Then it was panic. We threw everything in the truck and when everything was loaded up we stopped and we looked. And we just kinda looked across the lake at these lights and then the phone rings and then this girl that I'm seeing she says: How come you're not home yet? Where are you?
I said: We're at the lake. We'll be home. Weird things are happening. If I don't make it home, I'm at Jacko Lake. And I hung up.
I was like: Why is she calling?
I looked at the clock. It was a 10:45 p.m.. So I don't know. It's weird. There was no feathers or anything on the boat. I don't remember from where we were 30' from that side of the lake to when we got here.
That's the only time you saw the birds? asked one of the interviewers.
Just when I said: Gun it. They'll move. I don't remember anything until I woke up and I was over there in the trees.
When you looked back there was no birds? the same interviewer asks.
No, but the funny thing was when we were fishing we saw one eagle and maybe one loon. There was nothing. How can you fill a lake with birds unless you put in an order for every one in BC?
So how closely spaced were they? asks a second interviewer.
They were packed. They were packed. You could step on them back to back if you could walk on them. It's weird. First thing I remember was like Hitchcock, The Birds, because there was so many.
When we loaded up the truck, it was like: Lets have one quick look. Look one more time. We looked across there, back to other side of lake, it looked like there was one little light. It looked like a star. It had other stars around it. They would move. There would be one, sitting there. Then it would move... Shoop and stop. And one looked like it was to come in off the bottom of the star and then it just kinda did a little semi circle. It was like they were playing. It was like they were just screwing around.
Okay, we didn't expect guys to be out on this lake fishing, and they saw us so lets really throw them for a screw. But it was nasty.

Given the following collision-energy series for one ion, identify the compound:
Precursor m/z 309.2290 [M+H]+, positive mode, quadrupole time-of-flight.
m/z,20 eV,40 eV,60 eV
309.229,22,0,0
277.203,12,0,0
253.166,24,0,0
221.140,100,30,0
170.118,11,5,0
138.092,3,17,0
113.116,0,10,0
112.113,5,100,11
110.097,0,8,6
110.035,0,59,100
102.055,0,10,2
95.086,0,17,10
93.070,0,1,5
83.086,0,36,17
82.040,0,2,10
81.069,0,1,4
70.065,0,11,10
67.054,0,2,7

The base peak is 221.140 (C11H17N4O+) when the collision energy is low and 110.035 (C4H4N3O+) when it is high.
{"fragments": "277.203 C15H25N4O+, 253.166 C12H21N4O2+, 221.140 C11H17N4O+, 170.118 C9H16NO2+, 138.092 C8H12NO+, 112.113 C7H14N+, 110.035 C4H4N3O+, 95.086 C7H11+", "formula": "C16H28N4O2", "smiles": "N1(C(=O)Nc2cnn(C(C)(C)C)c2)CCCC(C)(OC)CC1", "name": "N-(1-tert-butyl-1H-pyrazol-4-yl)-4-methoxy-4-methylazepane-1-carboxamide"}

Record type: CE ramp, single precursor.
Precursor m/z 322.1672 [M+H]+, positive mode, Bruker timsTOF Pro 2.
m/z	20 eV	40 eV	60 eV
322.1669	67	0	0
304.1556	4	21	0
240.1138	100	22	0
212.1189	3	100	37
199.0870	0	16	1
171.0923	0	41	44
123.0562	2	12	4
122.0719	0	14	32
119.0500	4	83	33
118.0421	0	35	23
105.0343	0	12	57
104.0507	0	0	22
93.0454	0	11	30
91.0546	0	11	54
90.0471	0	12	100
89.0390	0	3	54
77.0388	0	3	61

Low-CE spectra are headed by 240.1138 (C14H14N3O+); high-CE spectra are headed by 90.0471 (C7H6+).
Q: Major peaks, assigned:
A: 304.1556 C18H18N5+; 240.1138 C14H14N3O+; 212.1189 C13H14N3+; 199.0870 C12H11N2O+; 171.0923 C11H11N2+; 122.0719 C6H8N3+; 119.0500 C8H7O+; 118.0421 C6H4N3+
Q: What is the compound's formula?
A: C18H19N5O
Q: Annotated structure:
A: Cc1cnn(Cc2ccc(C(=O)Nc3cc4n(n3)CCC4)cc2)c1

I went home that night and I was living alone. I talked to someone on the phone until about 4:00 a.m. and the sun started coming up.
When you see something like that you think that everything someone has told you your whole life is bullshit.
I brushed my teeth. I made a beeline for bed. Door closed. Light off. And on the phone constantly: I don't care how tired you are. You're not hanging up on me. And the next day, I have Psoriasis, and its flared right up. It was almost gone and it was back. It was all nerves.
I told my doctor too and he's like: I don't know if you should tell other people about it. Stuff like that.
Was he supportive? asks the second interviewer.
Yeah. He says: I can't say what you saw but he says I wish I could have seen it because most people don't get that chance. I thought about going to a hypnotist to remember, just even the birds, how we got across the lake. But I looked up in the Yellow Pages and it says: Hypnotist/Entertainment. I'm not going to be some one's puppet. I'm not going to be some one's sideshow.
Was it overcast or was there a moon out? The third interviewer asks.
No. It was a clear night.
Did you see the moon? The third interviewer asked.
I don't remember seeing the moon. You could see lots of stars. I drove back to town. I probably got there in 8 or 10 minutes. No word of a lie man. My truck was going 120 the whole way. When I came into town, you see lights down in the valley and I'd never driven there at night before, and it was like: Oh. More lights. Then I realized, it was like: Okay. That's all right. He just sat there in the seat. This guy, he's a pretty brave guy, he's like: We never saw that. We never saw it.
I was like: We saw it.
He was like: We never saw nothing. No. It was something else. No. We couldn't have. All the way back to Kamloops. And now, I don't talk to this guy anymore.
And you didn't hear any sounds? The interviewer asked.
No sounds. I don't remember hearing the birds. I'm sure they were loons. I don't remember. It's like everything went hazy.
And loons are pretty noisy. The interviewer asked.
Well there's not that many loons around here to fill a lake. Needless to say, I don't fish after dark anymore.
End of Witness narrative
Our society as a whole is cheated by our government's inability to admit that there is something more behind this phenomena, than hoaxes, delusions and misidentified conventional phenomena. We cannot expect human civilization to ever be able to venture beyond our home planet, if we are afraid to admit that other civilizations from other planets may have technological capabilities that far exceed our own.